As patents for innovative biologic drugs expire, Health Canada is working towards establishing a regulatory framework for approving the increasing development of biosimilars.
As patents for innovative biologic drugs expire, interest in the development of "generic" biologics (more appropriately called "biosimilars" or "subsequent entry biologics" (SEBs)) is increasing. Biosimilars are large complex molecules that are not bioequivalent to the innovator products, and require a regulatory framework distinct from the traditional generic approval pathway. It is not possible for biosimilar manufacturers to make identical copies, in part due to different cell lines, manufacturing processes, conditions, materials and formulations as compared to innovator products. As well, animal models are not sufficiently predictive of immunogenicity in humans. Clinical trial data is required for biosimilars though they do rely partly on clinical trial data generated by innovators.
Health Canada is working toward establishing a regulatory framework for approving biosimilars. A draft guidance document titled “Information and Submission Requirements for Subsequent Entry Biologics (SEBs)” was published in early 2008. Revised draft guidelines are targeted for release in September 2008. The draft guidance document states that: a) SEBs must demonstrate similarity to an approved reference biologic product in order to rely in part on publicly available safety and efficacy data; b) the existing regulatory framework is applicable to approval of SEBs; c) approval of an SEB does not mean that it will be substitutable with the reference biologic product; d) SEBs will not automatically be granted all indications of a reference biologic product - appropriate data is required to support each clinical indication; and e) SEBs will have a product monograph distinct from the reference biologic product.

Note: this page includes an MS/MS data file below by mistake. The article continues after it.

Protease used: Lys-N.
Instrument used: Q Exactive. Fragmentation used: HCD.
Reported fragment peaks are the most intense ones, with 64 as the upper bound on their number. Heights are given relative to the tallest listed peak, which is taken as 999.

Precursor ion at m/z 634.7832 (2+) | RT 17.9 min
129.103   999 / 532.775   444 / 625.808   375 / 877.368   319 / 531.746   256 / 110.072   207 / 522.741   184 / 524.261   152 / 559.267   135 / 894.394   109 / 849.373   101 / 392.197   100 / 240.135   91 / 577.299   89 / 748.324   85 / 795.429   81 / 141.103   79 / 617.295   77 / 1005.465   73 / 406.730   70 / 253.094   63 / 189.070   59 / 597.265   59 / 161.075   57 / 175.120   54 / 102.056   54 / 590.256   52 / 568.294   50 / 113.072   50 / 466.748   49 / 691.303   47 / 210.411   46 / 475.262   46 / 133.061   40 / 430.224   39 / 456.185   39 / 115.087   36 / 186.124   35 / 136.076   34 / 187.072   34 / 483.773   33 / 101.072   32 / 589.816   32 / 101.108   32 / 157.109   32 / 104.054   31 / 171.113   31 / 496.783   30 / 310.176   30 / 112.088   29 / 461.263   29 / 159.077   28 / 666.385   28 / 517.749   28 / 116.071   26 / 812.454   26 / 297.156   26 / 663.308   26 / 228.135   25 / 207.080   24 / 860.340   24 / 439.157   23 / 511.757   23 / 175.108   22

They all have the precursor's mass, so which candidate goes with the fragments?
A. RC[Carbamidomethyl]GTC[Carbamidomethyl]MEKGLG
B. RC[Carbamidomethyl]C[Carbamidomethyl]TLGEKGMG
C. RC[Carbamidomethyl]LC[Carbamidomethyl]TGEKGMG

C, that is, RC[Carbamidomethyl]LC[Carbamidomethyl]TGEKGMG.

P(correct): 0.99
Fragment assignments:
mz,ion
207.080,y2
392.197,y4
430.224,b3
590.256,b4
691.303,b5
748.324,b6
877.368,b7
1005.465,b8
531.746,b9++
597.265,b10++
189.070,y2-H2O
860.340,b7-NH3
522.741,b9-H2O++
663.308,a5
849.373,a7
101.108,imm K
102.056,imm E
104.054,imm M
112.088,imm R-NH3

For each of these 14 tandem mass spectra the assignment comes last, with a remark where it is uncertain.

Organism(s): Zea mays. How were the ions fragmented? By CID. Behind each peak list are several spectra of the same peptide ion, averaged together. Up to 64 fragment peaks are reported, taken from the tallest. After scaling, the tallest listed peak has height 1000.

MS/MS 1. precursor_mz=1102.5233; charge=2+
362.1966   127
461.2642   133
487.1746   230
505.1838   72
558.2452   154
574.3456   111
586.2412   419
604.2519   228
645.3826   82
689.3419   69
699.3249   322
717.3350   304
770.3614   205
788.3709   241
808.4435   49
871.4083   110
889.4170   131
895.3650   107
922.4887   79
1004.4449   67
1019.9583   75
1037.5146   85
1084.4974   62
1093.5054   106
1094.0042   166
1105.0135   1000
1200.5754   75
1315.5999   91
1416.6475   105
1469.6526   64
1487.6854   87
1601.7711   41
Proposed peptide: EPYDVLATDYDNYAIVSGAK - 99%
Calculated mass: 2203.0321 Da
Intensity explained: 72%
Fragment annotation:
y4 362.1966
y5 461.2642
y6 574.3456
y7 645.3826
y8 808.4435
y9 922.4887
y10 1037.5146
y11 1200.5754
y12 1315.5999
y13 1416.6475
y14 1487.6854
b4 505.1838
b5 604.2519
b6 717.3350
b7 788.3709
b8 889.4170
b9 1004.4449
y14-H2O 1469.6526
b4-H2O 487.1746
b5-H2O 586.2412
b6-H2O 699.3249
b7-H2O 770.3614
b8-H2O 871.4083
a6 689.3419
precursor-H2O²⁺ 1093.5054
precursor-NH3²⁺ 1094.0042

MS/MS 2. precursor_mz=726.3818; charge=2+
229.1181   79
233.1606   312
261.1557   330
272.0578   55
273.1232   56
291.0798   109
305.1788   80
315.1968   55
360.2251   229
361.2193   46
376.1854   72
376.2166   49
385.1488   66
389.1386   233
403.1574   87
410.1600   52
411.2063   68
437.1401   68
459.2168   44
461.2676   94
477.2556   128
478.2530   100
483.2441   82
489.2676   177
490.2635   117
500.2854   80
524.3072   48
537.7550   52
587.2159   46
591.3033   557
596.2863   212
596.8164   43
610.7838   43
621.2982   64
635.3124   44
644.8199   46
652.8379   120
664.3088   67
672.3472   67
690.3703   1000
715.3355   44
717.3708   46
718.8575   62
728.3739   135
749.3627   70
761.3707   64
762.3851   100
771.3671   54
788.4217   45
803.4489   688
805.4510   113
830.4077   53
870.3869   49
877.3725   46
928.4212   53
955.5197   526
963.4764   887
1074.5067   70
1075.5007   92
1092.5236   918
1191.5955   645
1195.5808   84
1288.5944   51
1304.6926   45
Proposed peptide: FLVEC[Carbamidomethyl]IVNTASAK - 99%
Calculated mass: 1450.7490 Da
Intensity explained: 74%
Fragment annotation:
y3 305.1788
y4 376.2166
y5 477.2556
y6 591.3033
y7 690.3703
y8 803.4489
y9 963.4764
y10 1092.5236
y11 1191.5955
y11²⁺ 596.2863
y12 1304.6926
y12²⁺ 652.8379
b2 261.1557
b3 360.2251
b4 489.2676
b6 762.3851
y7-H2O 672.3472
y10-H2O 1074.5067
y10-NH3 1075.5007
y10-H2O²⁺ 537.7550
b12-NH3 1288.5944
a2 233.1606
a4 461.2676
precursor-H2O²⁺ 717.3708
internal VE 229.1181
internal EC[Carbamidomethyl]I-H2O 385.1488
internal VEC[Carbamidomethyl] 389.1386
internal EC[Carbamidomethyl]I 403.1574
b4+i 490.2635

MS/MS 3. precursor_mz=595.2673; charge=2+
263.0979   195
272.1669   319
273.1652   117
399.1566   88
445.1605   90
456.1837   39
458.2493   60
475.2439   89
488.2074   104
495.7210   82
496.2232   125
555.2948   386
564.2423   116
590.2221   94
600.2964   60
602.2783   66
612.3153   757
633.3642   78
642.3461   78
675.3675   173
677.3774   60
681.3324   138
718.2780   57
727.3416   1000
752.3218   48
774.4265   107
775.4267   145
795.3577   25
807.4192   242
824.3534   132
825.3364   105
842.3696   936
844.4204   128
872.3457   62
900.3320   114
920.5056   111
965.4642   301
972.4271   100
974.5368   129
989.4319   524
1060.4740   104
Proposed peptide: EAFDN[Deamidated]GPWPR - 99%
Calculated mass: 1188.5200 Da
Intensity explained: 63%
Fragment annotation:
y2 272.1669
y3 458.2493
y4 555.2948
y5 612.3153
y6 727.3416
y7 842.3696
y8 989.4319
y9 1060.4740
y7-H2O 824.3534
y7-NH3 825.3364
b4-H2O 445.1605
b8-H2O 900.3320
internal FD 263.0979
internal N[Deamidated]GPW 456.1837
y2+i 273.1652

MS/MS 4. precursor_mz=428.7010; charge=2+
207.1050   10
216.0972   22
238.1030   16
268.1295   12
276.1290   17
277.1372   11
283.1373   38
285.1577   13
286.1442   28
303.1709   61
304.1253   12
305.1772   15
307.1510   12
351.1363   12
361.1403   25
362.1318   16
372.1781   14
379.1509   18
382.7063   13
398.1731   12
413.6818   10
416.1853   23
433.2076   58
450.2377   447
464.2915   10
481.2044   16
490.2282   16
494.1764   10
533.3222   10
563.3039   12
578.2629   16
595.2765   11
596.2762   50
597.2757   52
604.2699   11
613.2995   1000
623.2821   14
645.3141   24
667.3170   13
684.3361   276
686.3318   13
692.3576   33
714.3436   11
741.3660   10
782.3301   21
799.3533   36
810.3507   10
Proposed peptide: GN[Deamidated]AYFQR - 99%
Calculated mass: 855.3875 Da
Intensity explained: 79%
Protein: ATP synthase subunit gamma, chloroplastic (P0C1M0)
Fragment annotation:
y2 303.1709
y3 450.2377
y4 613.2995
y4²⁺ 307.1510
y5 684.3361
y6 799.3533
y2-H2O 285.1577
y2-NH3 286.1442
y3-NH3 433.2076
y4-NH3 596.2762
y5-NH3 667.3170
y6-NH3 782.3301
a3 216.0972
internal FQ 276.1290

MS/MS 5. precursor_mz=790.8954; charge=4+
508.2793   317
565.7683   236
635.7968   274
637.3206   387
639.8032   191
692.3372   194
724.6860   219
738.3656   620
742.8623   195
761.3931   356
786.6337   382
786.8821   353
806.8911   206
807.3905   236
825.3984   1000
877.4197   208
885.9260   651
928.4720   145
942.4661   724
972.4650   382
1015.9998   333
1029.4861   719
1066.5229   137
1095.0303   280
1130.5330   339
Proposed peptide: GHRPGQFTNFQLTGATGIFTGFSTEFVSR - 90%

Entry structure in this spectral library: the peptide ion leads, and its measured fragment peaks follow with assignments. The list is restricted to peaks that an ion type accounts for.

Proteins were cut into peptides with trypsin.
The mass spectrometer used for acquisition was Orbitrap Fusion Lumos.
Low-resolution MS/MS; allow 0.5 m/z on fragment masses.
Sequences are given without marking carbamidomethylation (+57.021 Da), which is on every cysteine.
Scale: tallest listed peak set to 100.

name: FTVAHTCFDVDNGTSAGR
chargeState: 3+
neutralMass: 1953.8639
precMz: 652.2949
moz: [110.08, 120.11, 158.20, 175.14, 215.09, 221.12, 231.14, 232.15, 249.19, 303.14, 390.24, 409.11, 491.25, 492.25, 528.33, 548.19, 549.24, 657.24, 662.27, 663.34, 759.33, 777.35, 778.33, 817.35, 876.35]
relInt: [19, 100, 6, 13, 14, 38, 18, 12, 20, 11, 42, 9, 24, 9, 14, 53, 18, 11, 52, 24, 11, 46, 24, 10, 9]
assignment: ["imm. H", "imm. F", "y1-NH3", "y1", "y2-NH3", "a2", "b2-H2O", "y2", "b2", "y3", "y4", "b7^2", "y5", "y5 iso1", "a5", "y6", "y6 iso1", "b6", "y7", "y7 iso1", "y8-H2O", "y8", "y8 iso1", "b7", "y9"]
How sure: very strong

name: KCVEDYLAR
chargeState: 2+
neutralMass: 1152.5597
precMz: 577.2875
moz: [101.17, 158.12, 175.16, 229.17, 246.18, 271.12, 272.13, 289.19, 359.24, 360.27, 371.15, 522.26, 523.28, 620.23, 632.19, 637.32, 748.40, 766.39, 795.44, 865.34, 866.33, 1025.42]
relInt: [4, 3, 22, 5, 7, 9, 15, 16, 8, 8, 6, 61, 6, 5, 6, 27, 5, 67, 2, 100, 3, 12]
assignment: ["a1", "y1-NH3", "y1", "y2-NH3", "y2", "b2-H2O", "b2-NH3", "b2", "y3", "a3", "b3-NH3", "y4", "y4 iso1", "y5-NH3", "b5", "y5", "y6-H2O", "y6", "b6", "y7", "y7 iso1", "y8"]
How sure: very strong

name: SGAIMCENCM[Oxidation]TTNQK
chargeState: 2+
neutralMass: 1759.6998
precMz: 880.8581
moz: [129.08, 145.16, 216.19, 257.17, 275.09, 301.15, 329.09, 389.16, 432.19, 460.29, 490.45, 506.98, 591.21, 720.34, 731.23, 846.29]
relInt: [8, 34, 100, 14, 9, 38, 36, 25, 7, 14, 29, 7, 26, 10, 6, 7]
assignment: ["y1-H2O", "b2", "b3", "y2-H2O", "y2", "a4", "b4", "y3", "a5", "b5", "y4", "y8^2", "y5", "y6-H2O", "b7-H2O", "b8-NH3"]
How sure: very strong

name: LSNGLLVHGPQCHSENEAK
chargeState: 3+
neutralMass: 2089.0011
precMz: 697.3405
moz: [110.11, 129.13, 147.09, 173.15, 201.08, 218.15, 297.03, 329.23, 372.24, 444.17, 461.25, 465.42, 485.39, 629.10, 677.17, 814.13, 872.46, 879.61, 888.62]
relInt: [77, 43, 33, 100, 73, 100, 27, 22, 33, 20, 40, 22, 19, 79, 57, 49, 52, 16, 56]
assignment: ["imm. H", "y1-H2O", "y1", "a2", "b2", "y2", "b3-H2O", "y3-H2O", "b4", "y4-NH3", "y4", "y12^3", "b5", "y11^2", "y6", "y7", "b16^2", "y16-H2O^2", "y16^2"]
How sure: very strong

The European Commission (EC) has established legislation on biosimilars and has approved subsequent-entry human growth hormone, epoetin alfa, epoetin zeta, and filgrastim. The US Senate and House have proposed several draft bills, which include provisions regarding data requirements, interchangeability, exclusivity and patent resolution. Although efforts are in progress, it is not clear when the US will implement legislation. The US FDA has approved a human growth hormone biosimilar, however the FDA noted that this approval did not create a pathway for other biosimilars, and that new legislation was still required.